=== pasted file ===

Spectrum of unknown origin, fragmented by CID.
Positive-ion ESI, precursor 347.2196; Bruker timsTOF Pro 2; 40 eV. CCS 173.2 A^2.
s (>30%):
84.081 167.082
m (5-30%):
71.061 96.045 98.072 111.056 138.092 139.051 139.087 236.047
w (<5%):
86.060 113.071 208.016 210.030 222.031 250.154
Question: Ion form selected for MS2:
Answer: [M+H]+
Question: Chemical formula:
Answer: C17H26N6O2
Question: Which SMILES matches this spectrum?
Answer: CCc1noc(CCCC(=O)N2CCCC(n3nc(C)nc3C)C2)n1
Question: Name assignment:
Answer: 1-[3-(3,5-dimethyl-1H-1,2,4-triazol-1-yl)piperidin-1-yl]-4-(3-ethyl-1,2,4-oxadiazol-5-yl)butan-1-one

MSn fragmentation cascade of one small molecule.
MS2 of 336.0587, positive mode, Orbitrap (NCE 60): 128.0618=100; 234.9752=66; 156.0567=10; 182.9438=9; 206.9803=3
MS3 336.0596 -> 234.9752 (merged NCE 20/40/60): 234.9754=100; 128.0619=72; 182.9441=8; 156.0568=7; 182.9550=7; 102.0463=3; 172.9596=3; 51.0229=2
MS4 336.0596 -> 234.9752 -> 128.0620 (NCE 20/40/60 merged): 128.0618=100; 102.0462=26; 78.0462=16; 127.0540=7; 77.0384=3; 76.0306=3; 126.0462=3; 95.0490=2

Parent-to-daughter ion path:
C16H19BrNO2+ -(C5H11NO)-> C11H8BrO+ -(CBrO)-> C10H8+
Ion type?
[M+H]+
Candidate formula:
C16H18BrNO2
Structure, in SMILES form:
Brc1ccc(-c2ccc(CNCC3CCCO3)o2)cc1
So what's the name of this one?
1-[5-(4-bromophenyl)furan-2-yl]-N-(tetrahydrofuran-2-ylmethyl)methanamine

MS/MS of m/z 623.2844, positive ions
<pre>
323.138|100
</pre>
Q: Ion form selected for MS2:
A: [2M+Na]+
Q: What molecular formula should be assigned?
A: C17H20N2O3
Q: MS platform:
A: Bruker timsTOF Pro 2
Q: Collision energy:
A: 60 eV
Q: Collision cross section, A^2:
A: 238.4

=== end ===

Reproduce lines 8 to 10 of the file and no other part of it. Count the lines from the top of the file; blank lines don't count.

86.060 113.071 208.016 210.030 222.031 250.154
Question: Ion form selected for MS2:
Answer: [M+H]+